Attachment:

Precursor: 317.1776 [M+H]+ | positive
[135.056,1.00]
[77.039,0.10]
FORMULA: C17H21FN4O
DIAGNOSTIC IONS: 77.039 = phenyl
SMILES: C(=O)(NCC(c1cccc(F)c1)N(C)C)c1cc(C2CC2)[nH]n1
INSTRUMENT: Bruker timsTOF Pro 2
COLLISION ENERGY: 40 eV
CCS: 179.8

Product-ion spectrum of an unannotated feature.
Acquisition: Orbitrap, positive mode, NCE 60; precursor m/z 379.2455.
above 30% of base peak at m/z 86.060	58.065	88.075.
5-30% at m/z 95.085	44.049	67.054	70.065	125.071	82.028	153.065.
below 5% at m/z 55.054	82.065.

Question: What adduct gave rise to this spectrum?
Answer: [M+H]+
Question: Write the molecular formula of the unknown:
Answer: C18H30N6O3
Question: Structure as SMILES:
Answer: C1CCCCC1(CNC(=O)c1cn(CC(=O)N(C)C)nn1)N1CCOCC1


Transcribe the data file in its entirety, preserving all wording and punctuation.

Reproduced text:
Precursor: 317.1776 [M+H]+ | positive
[135.056,1.00]
[77.039,0.10]
FORMULA: C17H21FN4O
DIAGNOSTIC IONS: 77.039 = phenyl
SMILES: C(=O)(NCC(c1cccc(F)c1)N(C)C)c1cc(C2CC2)[nH]n1
INSTRUMENT: Bruker timsTOF Pro 2
COLLISION ENERGY: 40 eV
CCS: 179.8

Product-ion spectrum of an unannotated feature.
Acquisition: Orbitrap, positive mode, NCE 60; precursor m/z 379.2455.
above 30% of base peak at m/z 86.060	58.065	88.075.
5-30% at m/z 95.085	44.049	67.054	70.065	125.071	82.028	153.065.
below 5% at m/z 55.054	82.065.

Question: What adduct gave rise to this spectrum?
Answer: [M+H]+
Question: Write the molecular formula of the unknown:
Answer: C18H30N6O3
Question: Structure as SMILES:
Answer: C1CCCCC1(CNC(=O)c1cn(CC(=O)N(C)C)nn1)N1CCOCC1